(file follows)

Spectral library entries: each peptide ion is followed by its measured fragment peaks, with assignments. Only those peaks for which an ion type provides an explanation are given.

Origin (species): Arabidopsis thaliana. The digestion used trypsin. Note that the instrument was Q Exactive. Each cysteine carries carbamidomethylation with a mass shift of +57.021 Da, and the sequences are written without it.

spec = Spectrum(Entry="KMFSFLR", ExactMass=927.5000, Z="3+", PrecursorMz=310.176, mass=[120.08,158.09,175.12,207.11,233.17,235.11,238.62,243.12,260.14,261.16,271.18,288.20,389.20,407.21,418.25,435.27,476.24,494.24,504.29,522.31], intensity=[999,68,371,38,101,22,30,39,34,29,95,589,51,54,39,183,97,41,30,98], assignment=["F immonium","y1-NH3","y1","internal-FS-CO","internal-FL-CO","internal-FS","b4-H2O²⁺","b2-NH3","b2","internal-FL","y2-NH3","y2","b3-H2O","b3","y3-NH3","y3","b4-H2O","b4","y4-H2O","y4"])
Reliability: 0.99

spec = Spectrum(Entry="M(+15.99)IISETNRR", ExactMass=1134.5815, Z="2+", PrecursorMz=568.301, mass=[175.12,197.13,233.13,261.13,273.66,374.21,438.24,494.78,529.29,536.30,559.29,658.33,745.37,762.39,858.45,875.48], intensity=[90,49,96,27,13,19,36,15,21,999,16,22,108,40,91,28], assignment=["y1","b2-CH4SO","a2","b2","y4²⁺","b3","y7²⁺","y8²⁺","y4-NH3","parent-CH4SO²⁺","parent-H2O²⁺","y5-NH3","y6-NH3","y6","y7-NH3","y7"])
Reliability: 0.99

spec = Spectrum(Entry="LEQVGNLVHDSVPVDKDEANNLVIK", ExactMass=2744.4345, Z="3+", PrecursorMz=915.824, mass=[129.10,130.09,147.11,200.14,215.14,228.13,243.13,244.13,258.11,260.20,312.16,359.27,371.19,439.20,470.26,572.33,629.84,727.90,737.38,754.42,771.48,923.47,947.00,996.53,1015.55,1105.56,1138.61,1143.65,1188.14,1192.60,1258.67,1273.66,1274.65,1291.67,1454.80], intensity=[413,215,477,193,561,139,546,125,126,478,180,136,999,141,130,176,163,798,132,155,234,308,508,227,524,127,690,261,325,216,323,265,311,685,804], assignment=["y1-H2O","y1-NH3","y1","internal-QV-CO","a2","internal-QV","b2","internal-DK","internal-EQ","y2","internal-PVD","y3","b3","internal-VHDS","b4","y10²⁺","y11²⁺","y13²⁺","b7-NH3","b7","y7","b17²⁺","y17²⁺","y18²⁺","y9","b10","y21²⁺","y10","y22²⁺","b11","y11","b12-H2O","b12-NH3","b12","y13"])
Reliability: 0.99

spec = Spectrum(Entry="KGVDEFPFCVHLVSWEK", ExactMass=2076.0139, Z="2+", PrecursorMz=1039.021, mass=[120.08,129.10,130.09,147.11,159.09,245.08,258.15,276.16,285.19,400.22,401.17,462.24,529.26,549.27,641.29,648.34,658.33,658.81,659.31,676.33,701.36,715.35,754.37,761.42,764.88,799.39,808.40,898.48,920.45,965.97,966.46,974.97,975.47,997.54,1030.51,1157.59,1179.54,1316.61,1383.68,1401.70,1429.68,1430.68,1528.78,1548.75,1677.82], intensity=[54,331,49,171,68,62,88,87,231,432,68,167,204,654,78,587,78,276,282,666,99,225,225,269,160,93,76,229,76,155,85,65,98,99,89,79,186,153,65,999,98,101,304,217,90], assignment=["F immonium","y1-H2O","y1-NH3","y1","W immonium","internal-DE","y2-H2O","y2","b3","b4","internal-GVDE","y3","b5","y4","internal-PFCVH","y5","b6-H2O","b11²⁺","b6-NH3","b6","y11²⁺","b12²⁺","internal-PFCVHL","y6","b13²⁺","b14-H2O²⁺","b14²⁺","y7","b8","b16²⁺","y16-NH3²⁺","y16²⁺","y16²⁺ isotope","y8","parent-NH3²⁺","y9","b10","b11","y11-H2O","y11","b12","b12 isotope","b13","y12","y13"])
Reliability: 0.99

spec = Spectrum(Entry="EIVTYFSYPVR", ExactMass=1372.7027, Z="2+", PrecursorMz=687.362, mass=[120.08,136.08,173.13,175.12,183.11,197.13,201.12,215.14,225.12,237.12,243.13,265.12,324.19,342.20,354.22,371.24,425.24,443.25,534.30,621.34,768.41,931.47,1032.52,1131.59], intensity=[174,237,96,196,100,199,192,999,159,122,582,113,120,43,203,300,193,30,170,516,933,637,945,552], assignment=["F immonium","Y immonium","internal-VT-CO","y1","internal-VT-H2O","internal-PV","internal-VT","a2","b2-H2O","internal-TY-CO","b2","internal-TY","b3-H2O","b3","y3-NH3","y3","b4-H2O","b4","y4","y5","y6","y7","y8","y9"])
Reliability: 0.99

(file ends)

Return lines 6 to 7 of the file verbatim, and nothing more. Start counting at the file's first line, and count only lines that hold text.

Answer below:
Reliability: 0.99

spec = Spectrum(Entry="LEQVGNLVHDSVPVDKDEANNLVIK", ExactMass=2744.4345, Z="3+", PrecursorMz=915.824, mass=[129.10,130.09,147.11,200.14,215.14,228.13,243.13,244.13,258.11,260.20,312.16,359.27,371.19,439.20,470.26,572.33,629.84,727.90,737.38,754.42,771.48,923.47,947.00,996.53,1015.55,1105.56,1138.61,1143.65,1188.14,1192.60,1258.67,1273.66,1274.65,1291.67,1454.80], intensity=[413,215,477,193,561,139,546,125,126,478,180,136,999,141,130,176,163,798,132,155,234,308,508,227,524,127,690,261,325,216,323,265,311,685,804], assignment=["y1-H2O","y1-NH3","y1","internal-QV-CO","a2","internal-QV","b2","internal-DK","internal-EQ","y2","internal-PVD","y3","b3","internal-VHDS","b4","y10²⁺","y11²⁺","y13²⁺","b7-NH3","b7","y7","b17²⁺","y17²⁺","y18²⁺","y9","b10","y21²⁺","y10","y22²⁺","b11","y11","b12-H2O","b12-NH3","b12","y13"])